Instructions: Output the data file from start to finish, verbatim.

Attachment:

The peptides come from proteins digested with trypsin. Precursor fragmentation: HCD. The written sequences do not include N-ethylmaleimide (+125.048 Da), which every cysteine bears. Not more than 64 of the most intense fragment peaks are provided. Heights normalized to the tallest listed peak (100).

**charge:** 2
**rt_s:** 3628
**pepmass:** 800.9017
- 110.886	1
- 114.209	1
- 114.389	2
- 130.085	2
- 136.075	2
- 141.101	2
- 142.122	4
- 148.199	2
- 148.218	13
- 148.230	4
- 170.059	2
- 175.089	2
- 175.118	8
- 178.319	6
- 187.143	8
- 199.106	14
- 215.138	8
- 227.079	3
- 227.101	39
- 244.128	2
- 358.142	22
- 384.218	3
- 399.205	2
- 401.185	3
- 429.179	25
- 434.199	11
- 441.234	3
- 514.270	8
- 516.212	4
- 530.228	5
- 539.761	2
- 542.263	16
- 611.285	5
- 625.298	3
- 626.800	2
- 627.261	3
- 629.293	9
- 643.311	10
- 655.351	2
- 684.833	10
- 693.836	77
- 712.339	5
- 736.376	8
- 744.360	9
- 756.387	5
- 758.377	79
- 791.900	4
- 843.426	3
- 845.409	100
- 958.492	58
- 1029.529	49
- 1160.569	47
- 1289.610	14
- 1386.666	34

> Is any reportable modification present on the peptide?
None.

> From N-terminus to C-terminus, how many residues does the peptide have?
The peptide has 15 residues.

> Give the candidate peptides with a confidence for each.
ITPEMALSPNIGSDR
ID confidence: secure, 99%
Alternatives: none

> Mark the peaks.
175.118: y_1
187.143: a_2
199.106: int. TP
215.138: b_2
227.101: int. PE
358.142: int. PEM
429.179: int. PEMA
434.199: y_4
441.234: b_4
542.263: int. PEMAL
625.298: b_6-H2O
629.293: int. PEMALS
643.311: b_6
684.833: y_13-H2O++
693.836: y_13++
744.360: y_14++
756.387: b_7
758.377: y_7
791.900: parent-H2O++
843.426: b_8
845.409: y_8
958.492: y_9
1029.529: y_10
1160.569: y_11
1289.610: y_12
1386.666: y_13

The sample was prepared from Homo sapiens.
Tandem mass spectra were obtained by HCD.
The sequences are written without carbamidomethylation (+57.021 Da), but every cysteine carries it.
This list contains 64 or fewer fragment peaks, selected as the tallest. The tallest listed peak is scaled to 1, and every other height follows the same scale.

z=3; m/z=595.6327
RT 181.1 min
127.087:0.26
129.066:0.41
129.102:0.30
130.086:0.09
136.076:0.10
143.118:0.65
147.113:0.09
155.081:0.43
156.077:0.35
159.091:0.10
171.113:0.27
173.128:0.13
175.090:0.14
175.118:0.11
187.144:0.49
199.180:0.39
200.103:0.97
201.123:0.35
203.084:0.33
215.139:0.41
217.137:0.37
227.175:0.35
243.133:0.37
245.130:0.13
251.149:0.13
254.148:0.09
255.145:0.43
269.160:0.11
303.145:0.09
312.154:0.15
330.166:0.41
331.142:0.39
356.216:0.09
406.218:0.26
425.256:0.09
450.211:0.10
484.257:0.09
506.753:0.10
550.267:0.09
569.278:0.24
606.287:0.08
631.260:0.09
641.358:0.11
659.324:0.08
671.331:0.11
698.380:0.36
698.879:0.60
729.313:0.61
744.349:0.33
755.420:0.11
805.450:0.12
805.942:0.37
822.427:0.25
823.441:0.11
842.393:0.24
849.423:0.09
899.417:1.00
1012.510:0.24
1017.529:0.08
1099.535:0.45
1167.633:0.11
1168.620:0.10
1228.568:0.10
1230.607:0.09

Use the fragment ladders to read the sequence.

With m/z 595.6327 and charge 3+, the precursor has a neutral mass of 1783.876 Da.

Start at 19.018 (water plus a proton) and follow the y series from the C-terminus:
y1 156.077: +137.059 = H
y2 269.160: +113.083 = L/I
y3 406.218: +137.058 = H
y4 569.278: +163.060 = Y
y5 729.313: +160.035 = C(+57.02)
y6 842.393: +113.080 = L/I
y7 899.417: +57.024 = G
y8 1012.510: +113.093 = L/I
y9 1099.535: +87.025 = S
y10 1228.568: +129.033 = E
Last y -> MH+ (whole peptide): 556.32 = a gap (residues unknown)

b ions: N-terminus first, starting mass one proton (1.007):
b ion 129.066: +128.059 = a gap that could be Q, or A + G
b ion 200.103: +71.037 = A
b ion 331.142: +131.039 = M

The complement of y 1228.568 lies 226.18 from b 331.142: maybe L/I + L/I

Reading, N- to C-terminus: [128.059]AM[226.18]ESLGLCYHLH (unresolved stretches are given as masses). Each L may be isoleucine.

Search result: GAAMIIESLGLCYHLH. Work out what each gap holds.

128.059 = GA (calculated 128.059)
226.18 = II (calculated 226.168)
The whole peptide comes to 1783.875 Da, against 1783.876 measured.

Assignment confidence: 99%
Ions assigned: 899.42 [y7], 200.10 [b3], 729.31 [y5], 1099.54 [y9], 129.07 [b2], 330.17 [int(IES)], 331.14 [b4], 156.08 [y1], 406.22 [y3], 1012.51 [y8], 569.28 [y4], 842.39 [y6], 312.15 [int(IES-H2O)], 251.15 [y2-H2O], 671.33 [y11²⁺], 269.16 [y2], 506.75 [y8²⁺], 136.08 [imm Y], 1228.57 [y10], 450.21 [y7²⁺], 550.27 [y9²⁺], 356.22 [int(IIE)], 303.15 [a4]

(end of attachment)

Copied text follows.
The peptides come from proteins digested with trypsin. Precursor fragmentation: HCD. The written sequences do not include N-ethylmaleimide (+125.048 Da), which every cysteine bears. Not more than 64 of the most intense fragment peaks are provided. Heights normalized to the tallest listed peak (100).

**charge:** 2
**rt_s:** 3628
**pepmass:** 800.9017
- 110.886	1
- 114.209	1
- 114.389	2
- 130.085	2
- 136.075	2
- 141.101	2
- 142.122	4
- 148.199	2
- 148.218	13
- 148.230	4
- 170.059	2
- 175.089	2
- 175.118	8
- 178.319	6
- 187.143	8
- 199.106	14
- 215.138	8
- 227.079	3
- 227.101	39
- 244.128	2
- 358.142	22
- 384.218	3
- 399.205	2
- 401.185	3
- 429.179	25
- 434.199	11
- 441.234	3
- 514.270	8
- 516.212	4
- 530.228	5
- 539.761	2
- 542.263	16
- 611.285	5
- 625.298	3
- 626.800	2
- 627.261	3
- 629.293	9
- 643.311	10
- 655.351	2
- 684.833	10
- 693.836	77
- 712.339	5
- 736.376	8
- 744.360	9
- 756.387	5
- 758.377	79
- 791.900	4
- 843.426	3
- 845.409	100
- 958.492	58
- 1029.529	49
- 1160.569	47
- 1289.610	14
- 1386.666	34

> Is any reportable modification present on the peptide?
None.

> From N-terminus to C-terminus, how many residues does the peptide have?
The peptide has 15 residues.

> Give the candidate peptides with a confidence for each.
ITPEMALSPNIGSDR
ID confidence: secure, 99%
Alternatives: none

> Mark the peaks.
175.118: y_1
187.143: a_2
199.106: int. TP
215.138: b_2
227.101: int. PE
358.142: int. PEM
429.179: int. PEMA
434.199: y_4
441.234: b_4
542.263: int. PEMAL
625.298: b_6-H2O
629.293: int. PEMALS
643.311: b_6
684.833: y_13-H2O++
693.836: y_13++
744.360: y_14++
756.387: b_7
758.377: y_7
791.900: parent-H2O++
843.426: b_8
845.409: y_8
958.492: y_9
1029.529: y_10
1160.569: y_11
1289.610: y_12
1386.666: y_13

The sample was prepared from Homo sapiens.
Tandem mass spectra were obtained by HCD.
The sequences are written without carbamidomethylation (+57.021 Da), but every cysteine carries it.
This list contains 64 or fewer fragment peaks, selected as the tallest. The tallest listed peak is scaled to 1, and every other height follows the same scale.

z=3; m/z=595.6327
RT 181.1 min
127.087:0.26
129.066:0.41
129.102:0.30
130.086:0.09
136.076:0.10
143.118:0.65
147.113:0.09
155.081:0.43
156.077:0.35
159.091:0.10
171.113:0.27
173.128:0.13
175.090:0.14
175.118:0.11
187.144:0.49
199.180:0.39
200.103:0.97
201.123:0.35
203.084:0.33
215.139:0.41
217.137:0.37
227.175:0.35
243.133:0.37
245.130:0.13
251.149:0.13
254.148:0.09
255.145:0.43
269.160:0.11
303.145:0.09
312.154:0.15
330.166:0.41
331.142:0.39
356.216:0.09
406.218:0.26
425.256:0.09
450.211:0.10
484.257:0.09
506.753:0.10
550.267:0.09
569.278:0.24
606.287:0.08
631.260:0.09
641.358:0.11
659.324:0.08
671.331:0.11
698.380:0.36
698.879:0.60
729.313:0.61
744.349:0.33
755.420:0.11
805.450:0.12
805.942:0.37
822.427:0.25
823.441:0.11
842.393:0.24
849.423:0.09
899.417:1.00
1012.510:0.24
1017.529:0.08
1099.535:0.45
1167.633:0.11
1168.620:0.10
1228.568:0.10
1230.607:0.09

Use the fragment ladders to read the sequence.

With m/z 595.6327 and charge 3+, the precursor has a neutral mass of 1783.876 Da.

Start at 19.018 (water plus a proton) and follow the y series from the C-terminus:
y1 156.077: +137.059 = H
y2 269.160: +113.083 = L/I
y3 406.218: +137.058 = H
y4 569.278: +163.060 = Y
y5 729.313: +160.035 = C(+57.02)
y6 842.393: +113.080 = L/I
y7 899.417: +57.024 = G
y8 1012.510: +113.093 = L/I
y9 1099.535: +87.025 = S
y10 1228.568: +129.033 = E
Last y -> MH+ (whole peptide): 556.32 = a gap (residues unknown)

b ions: N-terminus first, starting mass one proton (1.007):
b ion 129.066: +128.059 = a gap that could be Q, or A + G
b ion 200.103: +71.037 = A
b ion 331.142: +131.039 = M

The complement of y 1228.568 lies 226.18 from b 331.142: maybe L/I + L/I

Reading, N- to C-terminus: [128.059]AM[226.18]ESLGLCYHLH (unresolved stretches are given as masses). Each L may be isoleucine.

Search result: GAAMIIESLGLCYHLH. Work out what each gap holds.

128.059 = GA (calculated 128.059)
226.18 = II (calculated 226.168)
The whole peptide comes to 1783.875 Da, against 1783.876 measured.

Assignment confidence: 99%
Ions assigned: 899.42 [y7], 200.10 [b3], 729.31 [y5], 1099.54 [y9], 129.07 [b2], 330.17 [int(IES)], 331.14 [b4], 156.08 [y1], 406.22 [y3], 1012.51 [y8], 569.28 [y4], 842.39 [y6], 312.15 [int(IES-H2O)], 251.15 [y2-H2O], 671.33 [y11²⁺], 269.16 [y2], 506.75 [y8²⁺], 136.08 [imm Y], 1228.57 [y10], 450.21 [y7²⁺], 550.27 [y9²⁺], 356.22 [int(IIE)], 303.15 [a4]